Wednesday, October 22, 2014

Ebola Panel Discussion

Dr. Joseph Sankoh, Dr. Gale Burstein, and Mr. Anthony Saysay discuss Ebola on Oct. 20

A large crowd of around a hundred people was in attendance Monday night for the second event of the new History & Politics events series, a panel discussion of the Ebola crisis currently ravaging the West African countries of Sierra Leone, Liberia, and Guinea. The event was organized by Dr. Joseph Sankoh, associate professor of Political Science, who is a specialist on African politics and coordinates the department's Refugee Studies minor. Dr. Sankoh chaired the panel and discussed the history and culture of West Africa. The two other panelists were Dr. Gale Burstein (Erie County Commissioner of Public Health) and Mr. Anthony Saysay, a native of Liberia who came to the U.S. seven years ago as a refugee.

The panel discussion emphasized the impact of the crisis has had upon West Africa, where over 9,000 people have contracted Ebola and where over 4,500 have died. While much of the press coverage of the Ebola outbreak in the United States has focused on the United States, there has been relatively little discussion of conditions in Africa or the impact that Ebola is having in Africa. This event offered a corrective to that perspective, keeping the focus on conditions in West Africa. Saysay spoke about trauma and devastation caused by civil war in Liberia, asking "Who is coming to help?" and asking those present to pray for Africa and for the victims and survivors of the Ebola epidemic. Sankoh emphasized such issues as the legacy of colonialism on the region's country, as well as the prevalence of poverty, the lack of basic health and transportation infrastructure, and discussed cultural practices that have helped to spread disease. Burstein traced the disease's trajectory, highlighting the ways that Ebola is transferred and identifying stages of infection and transmission.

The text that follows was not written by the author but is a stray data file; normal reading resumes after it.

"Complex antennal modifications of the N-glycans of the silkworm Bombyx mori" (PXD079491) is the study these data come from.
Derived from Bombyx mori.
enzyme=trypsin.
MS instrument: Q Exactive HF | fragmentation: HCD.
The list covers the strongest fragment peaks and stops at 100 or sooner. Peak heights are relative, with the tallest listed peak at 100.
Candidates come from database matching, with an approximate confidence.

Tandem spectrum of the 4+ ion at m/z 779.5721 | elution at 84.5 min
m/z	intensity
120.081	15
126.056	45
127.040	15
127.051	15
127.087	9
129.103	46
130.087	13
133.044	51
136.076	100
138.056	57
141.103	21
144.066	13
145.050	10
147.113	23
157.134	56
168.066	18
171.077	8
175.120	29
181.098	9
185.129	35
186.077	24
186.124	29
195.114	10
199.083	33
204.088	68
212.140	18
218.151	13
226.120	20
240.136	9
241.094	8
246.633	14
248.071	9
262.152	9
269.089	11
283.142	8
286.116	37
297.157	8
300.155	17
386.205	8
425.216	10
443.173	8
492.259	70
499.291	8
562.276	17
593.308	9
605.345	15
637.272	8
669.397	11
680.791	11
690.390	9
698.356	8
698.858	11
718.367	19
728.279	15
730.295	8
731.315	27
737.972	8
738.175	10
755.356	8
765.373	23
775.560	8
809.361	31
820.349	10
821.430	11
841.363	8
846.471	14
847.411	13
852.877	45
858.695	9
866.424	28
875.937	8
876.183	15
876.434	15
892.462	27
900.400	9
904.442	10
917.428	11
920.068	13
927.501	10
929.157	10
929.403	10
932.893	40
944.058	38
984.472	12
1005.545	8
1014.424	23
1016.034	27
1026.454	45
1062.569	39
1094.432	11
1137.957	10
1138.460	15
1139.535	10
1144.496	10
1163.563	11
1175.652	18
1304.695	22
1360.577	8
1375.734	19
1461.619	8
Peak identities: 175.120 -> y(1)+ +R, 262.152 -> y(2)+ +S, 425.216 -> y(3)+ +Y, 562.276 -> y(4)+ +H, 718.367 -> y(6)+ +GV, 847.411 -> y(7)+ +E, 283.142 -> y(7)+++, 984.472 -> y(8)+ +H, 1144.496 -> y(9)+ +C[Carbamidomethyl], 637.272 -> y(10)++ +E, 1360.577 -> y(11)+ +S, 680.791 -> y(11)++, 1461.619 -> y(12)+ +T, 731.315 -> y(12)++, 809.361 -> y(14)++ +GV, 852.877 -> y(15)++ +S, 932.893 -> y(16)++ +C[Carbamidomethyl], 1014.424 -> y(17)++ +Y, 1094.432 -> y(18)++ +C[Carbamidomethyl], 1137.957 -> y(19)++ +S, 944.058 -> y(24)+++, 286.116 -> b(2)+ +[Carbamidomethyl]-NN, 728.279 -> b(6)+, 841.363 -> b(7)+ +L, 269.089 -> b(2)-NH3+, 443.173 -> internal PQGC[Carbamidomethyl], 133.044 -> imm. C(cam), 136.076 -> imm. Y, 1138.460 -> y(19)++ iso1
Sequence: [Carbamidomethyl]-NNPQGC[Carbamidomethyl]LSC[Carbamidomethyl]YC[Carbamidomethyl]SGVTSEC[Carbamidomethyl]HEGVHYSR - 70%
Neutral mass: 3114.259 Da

Dr. Sankoh (photo from WBFO.org)

The panel discussion attracted attention from several local media outlets. Read/listen to news coverage from WBFO radio (linked HERE), and Time-Warner cable news (linked HERE).

Asked how to help provide relief for the victims of Ebola, both Sankoh and Burstein recommended work of Buffalo's Jericho Road Community Health Center, under the leadership of Dr. Marion Glick: http://www.jrm-buffalo.org/ Daemen's African Student Association is also raising funds for Ebola relief during this week's Ebola Awareness Week; contact ASA president Maryan Jumale (maryan.jumale @ daemen.edu) for more information.